A decade ago, I followed my wife’s career from New York to a new life in Luxembourg, and found myself without my well-established identities—career, friends, home. I used the challenges and frustrations of this unsettled, unfamiliar life to create this fictional character of Kate Moore, a person who was going through a very similar experience of becoming an expat trailing spouse, of trying to create a whole new life for her family, and a whole new identify for herself. This is an exciting moment, but not without risks, and I think Kate’s predicament is something we can all relate to. I really wanted Kate to seem like a real person, not any type of superhero. I think genuine characters are much more inspiring than cartoons.

This book had a very cinematic feel and a style where you reveal all the main characters, who are all strangers, and then it all comes together. How does that style capture crime novels perfectly?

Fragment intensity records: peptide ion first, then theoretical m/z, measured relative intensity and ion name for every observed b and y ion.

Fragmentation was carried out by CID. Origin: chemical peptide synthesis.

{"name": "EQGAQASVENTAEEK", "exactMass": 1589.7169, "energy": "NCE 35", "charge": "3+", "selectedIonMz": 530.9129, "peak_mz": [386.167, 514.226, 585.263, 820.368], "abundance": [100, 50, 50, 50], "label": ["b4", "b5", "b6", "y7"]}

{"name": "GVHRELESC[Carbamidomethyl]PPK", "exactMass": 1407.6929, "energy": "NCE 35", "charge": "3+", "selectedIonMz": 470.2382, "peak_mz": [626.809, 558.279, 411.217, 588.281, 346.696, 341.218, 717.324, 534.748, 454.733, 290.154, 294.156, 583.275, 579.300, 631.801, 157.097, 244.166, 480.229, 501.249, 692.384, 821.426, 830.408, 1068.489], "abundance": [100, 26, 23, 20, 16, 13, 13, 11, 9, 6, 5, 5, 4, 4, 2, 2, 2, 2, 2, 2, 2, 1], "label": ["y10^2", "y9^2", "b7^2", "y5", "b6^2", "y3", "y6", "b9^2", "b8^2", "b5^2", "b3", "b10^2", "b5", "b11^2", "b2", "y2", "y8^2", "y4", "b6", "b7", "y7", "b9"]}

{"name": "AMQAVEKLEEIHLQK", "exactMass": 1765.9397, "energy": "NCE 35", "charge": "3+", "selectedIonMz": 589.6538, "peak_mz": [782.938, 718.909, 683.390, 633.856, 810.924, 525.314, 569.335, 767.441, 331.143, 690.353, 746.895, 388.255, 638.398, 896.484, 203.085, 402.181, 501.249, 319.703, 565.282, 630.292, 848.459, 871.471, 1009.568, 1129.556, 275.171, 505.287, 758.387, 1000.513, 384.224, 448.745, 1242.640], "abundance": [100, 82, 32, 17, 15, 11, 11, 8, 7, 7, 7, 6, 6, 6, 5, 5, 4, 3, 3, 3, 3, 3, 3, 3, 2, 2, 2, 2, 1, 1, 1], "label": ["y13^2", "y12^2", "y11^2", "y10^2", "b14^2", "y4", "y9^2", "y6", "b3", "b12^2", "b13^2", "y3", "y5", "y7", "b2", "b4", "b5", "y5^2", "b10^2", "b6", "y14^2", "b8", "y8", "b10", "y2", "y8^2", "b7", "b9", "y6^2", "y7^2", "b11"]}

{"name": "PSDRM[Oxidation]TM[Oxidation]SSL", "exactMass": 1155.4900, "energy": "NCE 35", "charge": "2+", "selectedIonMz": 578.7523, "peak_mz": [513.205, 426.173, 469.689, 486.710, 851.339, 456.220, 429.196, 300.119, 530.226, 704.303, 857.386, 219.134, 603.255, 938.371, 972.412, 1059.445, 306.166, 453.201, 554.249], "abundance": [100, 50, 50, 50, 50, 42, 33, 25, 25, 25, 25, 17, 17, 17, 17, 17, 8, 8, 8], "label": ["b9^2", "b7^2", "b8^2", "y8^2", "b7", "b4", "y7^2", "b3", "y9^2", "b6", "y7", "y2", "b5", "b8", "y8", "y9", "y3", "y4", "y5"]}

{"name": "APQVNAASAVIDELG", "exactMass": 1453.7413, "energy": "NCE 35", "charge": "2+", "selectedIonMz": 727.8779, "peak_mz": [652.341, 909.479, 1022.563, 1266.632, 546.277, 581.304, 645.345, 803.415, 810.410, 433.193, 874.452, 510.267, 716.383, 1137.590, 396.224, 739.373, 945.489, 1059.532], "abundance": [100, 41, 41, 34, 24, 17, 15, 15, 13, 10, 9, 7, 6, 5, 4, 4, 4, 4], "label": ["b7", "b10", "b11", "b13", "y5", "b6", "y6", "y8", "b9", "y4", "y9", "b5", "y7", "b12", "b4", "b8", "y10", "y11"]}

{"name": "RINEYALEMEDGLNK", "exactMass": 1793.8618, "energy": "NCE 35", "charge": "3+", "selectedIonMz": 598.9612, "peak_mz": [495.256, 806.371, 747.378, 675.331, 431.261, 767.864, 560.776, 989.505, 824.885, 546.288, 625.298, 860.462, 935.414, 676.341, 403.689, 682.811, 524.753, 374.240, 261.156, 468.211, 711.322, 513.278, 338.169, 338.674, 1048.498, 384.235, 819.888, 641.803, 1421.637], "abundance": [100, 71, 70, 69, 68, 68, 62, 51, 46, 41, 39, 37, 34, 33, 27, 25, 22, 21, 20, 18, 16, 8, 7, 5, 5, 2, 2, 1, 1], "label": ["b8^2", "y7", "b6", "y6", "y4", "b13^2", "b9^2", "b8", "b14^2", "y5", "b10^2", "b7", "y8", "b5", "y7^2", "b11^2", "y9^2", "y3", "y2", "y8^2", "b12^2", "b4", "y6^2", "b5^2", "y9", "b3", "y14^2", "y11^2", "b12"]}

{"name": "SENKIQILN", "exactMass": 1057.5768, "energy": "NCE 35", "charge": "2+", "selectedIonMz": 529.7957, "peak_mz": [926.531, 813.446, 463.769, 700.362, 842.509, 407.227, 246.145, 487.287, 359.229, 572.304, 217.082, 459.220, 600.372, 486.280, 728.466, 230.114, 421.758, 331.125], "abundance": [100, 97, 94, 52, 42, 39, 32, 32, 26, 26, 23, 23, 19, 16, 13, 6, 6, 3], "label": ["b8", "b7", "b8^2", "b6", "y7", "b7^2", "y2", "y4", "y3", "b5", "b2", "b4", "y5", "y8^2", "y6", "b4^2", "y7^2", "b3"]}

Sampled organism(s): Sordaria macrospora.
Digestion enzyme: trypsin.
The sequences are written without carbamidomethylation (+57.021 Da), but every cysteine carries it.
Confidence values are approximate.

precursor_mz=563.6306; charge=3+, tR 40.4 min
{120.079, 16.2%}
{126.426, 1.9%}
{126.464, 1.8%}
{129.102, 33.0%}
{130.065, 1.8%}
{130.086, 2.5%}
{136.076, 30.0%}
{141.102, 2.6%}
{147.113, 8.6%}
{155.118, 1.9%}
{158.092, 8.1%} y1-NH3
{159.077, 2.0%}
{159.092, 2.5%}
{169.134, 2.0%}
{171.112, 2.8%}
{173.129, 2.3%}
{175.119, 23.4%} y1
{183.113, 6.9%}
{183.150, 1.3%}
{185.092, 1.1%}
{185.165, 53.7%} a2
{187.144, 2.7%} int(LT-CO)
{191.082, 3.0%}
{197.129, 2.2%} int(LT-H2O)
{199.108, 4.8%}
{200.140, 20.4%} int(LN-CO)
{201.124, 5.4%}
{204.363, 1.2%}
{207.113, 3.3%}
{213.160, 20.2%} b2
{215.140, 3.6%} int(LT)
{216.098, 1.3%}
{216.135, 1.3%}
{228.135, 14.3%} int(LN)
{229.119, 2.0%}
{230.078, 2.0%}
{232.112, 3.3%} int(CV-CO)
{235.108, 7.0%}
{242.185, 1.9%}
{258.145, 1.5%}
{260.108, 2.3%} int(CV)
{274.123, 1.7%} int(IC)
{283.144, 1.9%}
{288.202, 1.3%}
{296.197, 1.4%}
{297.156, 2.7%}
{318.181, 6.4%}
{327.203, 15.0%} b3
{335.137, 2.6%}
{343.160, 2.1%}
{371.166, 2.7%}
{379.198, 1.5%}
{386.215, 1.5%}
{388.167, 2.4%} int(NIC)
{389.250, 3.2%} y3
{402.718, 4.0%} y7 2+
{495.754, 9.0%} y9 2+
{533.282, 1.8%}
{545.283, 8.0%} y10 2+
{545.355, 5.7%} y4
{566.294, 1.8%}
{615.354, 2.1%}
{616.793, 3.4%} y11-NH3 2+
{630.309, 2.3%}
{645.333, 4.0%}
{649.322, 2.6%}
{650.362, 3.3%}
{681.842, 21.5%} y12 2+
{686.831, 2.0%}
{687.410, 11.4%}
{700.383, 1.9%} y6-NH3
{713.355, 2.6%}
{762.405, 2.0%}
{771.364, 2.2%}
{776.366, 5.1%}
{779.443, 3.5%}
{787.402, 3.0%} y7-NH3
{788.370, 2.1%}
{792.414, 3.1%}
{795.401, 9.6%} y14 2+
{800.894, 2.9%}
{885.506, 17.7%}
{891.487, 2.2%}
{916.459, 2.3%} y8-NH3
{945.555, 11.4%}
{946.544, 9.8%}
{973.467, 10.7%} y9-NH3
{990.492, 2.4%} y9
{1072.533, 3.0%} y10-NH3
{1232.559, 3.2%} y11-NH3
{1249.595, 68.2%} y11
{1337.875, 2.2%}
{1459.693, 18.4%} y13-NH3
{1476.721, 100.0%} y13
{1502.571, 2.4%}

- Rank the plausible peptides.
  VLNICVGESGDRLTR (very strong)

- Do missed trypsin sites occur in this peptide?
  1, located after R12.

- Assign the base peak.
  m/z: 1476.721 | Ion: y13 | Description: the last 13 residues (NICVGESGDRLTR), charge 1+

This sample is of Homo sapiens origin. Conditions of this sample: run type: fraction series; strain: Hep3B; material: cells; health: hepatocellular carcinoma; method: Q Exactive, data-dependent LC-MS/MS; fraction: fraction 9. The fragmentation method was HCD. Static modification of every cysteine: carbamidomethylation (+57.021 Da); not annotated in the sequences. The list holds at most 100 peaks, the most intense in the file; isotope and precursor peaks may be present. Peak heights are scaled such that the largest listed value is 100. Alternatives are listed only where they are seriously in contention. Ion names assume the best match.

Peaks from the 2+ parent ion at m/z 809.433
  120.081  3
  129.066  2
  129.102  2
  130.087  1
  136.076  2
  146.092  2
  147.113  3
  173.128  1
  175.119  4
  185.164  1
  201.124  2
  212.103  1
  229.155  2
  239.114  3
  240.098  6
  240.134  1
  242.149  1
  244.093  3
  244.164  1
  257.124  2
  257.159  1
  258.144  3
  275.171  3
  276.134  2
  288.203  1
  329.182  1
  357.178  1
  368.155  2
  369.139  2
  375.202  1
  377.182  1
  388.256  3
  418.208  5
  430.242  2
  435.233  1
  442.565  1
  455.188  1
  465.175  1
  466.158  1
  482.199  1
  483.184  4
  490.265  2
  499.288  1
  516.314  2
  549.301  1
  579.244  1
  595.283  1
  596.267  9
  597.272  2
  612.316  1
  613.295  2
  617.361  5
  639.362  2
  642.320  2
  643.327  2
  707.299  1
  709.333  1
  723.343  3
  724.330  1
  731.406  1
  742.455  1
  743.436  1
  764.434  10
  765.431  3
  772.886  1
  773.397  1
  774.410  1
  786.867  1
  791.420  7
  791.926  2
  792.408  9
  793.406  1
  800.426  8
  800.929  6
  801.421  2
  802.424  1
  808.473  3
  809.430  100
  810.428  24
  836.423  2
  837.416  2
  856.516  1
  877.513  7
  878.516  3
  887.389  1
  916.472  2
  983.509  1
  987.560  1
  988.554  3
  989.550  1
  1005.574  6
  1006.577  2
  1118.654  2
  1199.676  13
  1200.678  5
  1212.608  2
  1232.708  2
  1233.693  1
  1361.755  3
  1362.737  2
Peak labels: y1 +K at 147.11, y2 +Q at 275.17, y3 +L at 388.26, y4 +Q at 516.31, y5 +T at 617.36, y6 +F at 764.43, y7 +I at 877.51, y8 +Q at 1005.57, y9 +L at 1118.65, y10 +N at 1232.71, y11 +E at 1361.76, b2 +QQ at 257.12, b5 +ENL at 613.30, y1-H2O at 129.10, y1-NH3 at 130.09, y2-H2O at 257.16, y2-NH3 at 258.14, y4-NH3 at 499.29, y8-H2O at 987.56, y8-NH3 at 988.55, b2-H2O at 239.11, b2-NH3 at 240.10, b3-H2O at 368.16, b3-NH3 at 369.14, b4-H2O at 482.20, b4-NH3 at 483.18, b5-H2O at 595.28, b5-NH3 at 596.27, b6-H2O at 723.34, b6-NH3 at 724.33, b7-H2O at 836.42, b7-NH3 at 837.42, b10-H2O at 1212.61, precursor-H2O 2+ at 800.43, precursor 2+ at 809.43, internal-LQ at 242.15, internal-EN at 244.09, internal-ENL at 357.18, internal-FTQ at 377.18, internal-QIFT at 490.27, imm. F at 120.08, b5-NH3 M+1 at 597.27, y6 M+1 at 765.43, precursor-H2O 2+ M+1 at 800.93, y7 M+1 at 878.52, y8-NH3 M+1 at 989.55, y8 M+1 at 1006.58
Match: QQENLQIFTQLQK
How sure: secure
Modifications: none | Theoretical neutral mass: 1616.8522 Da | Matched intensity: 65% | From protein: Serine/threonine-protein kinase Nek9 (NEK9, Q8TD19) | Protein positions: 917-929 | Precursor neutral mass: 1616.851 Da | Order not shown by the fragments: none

So many of our filmed entertainments are crime fiction, whether TV shows or films (though I think the distinction is increasingly irrelevant). We’re very accustomed to the visual representations of these sorts of stories—espionage and domestic suspense and cozy mystery and courtroom drama and police procedural and psychological thriller, we’ve seen all of it on one screen or another, time and again. Part of what drew me to writing in the genre is this cinematic quality that’s so appropriate for crime fiction, stories that can work perfectly on both page and screen. I try to use that to the reader’s advantage by approaching every scene visually: I want you to be able to see the setting, the action, the movement. I want you to feel like you’re there, in my books. Which is what film does too.